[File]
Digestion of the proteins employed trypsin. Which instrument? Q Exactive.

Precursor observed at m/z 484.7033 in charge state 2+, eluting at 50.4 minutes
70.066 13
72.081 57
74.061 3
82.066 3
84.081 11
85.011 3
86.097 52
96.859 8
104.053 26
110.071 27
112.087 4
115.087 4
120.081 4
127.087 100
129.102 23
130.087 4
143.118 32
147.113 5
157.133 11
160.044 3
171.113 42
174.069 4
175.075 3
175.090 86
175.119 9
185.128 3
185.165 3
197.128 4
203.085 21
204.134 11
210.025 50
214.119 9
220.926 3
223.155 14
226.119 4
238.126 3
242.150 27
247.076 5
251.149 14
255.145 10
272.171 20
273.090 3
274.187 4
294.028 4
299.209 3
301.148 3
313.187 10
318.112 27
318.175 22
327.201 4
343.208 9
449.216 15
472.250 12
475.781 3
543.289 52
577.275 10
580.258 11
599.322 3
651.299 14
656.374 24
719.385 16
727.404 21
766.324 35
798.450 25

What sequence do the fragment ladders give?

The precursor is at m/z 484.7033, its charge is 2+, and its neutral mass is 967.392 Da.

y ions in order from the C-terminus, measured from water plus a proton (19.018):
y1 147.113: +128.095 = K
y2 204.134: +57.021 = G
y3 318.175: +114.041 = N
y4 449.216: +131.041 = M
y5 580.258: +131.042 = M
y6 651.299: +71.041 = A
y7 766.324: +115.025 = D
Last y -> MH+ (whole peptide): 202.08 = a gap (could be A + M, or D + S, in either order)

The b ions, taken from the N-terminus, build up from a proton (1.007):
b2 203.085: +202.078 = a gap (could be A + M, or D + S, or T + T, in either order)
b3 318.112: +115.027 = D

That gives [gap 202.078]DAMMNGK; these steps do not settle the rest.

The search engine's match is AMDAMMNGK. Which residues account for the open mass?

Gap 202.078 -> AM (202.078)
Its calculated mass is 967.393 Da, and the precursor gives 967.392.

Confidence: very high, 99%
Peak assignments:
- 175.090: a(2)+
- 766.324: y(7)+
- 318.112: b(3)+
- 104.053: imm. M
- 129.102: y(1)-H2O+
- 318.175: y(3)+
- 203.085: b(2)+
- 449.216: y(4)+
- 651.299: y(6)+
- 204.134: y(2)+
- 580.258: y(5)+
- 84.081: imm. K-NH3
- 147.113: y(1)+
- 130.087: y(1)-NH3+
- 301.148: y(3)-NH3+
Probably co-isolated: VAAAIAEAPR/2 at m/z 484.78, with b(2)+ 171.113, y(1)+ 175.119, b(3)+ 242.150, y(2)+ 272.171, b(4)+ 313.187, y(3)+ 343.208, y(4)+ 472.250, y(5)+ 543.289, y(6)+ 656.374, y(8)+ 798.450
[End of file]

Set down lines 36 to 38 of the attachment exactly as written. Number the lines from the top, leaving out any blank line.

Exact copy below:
223.155 14
226.119 4
238.126 3